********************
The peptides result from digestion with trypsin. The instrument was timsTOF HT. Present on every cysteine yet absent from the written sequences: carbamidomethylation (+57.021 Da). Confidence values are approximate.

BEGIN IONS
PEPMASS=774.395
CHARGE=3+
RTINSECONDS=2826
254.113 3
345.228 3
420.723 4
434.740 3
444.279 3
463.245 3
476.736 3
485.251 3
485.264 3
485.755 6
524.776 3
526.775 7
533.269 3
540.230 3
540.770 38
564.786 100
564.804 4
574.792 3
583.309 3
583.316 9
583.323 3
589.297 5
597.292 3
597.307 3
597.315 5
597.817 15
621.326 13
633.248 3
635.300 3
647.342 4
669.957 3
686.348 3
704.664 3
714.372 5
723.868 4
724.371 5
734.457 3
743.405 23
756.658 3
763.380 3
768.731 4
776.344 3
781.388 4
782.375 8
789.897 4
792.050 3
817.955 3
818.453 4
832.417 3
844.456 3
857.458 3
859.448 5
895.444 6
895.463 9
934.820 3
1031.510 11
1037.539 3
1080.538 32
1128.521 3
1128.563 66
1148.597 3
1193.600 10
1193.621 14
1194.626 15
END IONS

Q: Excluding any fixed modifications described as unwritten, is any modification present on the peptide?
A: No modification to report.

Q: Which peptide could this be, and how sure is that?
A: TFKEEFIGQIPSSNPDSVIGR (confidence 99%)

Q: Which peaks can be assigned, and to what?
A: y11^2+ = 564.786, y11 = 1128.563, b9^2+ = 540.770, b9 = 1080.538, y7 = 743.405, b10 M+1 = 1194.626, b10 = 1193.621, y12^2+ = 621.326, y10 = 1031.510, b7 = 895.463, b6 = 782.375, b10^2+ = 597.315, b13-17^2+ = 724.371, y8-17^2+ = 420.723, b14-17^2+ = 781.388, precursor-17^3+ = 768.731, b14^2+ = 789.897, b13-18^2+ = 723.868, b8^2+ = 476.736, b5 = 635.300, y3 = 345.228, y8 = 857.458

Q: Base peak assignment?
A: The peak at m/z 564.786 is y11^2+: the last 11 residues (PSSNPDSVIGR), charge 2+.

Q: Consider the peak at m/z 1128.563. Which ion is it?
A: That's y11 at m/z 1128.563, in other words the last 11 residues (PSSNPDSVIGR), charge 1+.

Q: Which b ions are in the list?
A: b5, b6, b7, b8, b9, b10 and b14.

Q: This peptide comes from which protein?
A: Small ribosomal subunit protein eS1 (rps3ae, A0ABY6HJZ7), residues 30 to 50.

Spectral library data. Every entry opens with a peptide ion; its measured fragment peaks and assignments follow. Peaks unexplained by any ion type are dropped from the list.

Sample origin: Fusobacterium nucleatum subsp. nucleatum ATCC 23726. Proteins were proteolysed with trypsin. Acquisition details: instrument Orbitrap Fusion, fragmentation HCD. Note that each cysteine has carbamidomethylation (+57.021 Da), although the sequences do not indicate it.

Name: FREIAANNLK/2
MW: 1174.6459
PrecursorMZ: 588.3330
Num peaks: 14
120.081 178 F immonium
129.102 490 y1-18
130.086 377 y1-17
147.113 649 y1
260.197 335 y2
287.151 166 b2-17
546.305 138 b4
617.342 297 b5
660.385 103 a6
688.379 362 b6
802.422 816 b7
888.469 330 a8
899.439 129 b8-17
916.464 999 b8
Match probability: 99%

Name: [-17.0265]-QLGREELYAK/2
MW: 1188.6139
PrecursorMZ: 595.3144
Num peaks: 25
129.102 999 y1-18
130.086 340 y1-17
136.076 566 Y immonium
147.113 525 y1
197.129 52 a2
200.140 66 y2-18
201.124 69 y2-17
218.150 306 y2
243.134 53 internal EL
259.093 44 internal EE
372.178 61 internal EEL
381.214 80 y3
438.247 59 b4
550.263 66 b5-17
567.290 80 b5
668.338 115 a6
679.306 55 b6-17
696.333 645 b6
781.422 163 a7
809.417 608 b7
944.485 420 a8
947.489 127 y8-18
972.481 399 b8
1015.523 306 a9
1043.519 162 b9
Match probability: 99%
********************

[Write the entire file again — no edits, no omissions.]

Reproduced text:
The peptides result from digestion with trypsin. The instrument was timsTOF HT. Present on every cysteine yet absent from the written sequences: carbamidomethylation (+57.021 Da). Confidence values are approximate.

BEGIN IONS
PEPMASS=774.395
CHARGE=3+
RTINSECONDS=2826
254.113 3
345.228 3
420.723 4
434.740 3
444.279 3
463.245 3
476.736 3
485.251 3
485.264 3
485.755 6
524.776 3
526.775 7
533.269 3
540.230 3
540.770 38
564.786 100
564.804 4
574.792 3
583.309 3
583.316 9
583.323 3
589.297 5
597.292 3
597.307 3
597.315 5
597.817 15
621.326 13
633.248 3
635.300 3
647.342 4
669.957 3
686.348 3
704.664 3
714.372 5
723.868 4
724.371 5
734.457 3
743.405 23
756.658 3
763.380 3
768.731 4
776.344 3
781.388 4
782.375 8
789.897 4
792.050 3
817.955 3
818.453 4
832.417 3
844.456 3
857.458 3
859.448 5
895.444 6
895.463 9
934.820 3
1031.510 11
1037.539 3
1080.538 32
1128.521 3
1128.563 66
1148.597 3
1193.600 10
1193.621 14
1194.626 15
END IONS

Q: Excluding any fixed modifications described as unwritten, is any modification present on the peptide?
A: No modification to report.

Q: Which peptide could this be, and how sure is that?
A: TFKEEFIGQIPSSNPDSVIGR (confidence 99%)

Q: Which peaks can be assigned, and to what?
A: y11^2+ = 564.786, y11 = 1128.563, b9^2+ = 540.770, b9 = 1080.538, y7 = 743.405, b10 M+1 = 1194.626, b10 = 1193.621, y12^2+ = 621.326, y10 = 1031.510, b7 = 895.463, b6 = 782.375, b10^2+ = 597.315, b13-17^2+ = 724.371, y8-17^2+ = 420.723, b14-17^2+ = 781.388, precursor-17^3+ = 768.731, b14^2+ = 789.897, b13-18^2+ = 723.868, b8^2+ = 476.736, b5 = 635.300, y3 = 345.228, y8 = 857.458

Q: Base peak assignment?
A: The peak at m/z 564.786 is y11^2+: the last 11 residues (PSSNPDSVIGR), charge 2+.

Q: Consider the peak at m/z 1128.563. Which ion is it?
A: That's y11 at m/z 1128.563, in other words the last 11 residues (PSSNPDSVIGR), charge 1+.

Q: Which b ions are in the list?
A: b5, b6, b7, b8, b9, b10 and b14.

Q: This peptide comes from which protein?
A: Small ribosomal subunit protein eS1 (rps3ae, A0ABY6HJZ7), residues 30 to 50.

Spectral library data. Every entry opens with a peptide ion; its measured fragment peaks and assignments follow. Peaks unexplained by any ion type are dropped from the list.

Sample origin: Fusobacterium nucleatum subsp. nucleatum ATCC 23726. Proteins were proteolysed with trypsin. Acquisition details: instrument Orbitrap Fusion, fragmentation HCD. Note that each cysteine has carbamidomethylation (+57.021 Da), although the sequences do not indicate it.

Name: FREIAANNLK/2
MW: 1174.6459
PrecursorMZ: 588.3330
Num peaks: 14
120.081 178 F immonium
129.102 490 y1-18
130.086 377 y1-17
147.113 649 y1
260.197 335 y2
287.151 166 b2-17
546.305 138 b4
617.342 297 b5
660.385 103 a6
688.379 362 b6
802.422 816 b7
888.469 330 a8
899.439 129 b8-17
916.464 999 b8
Match probability: 99%

Name: [-17.0265]-QLGREELYAK/2
MW: 1188.6139
PrecursorMZ: 595.3144
Num peaks: 25
129.102 999 y1-18
130.086 340 y1-17
136.076 566 Y immonium
147.113 525 y1
197.129 52 a2
200.140 66 y2-18
201.124 69 y2-17
218.150 306 y2
243.134 53 internal EL
259.093 44 internal EE
372.178 61 internal EEL
381.214 80 y3
438.247 59 b4
550.263 66 b5-17
567.290 80 b5
668.338 115 a6
679.306 55 b6-17
696.333 645 b6
781.422 163 a7
809.417 608 b7
944.485 420 a8
947.489 127 y8-18
972.481 399 b8
1015.523 306 a9
1043.519 162 b9
Match probability: 99%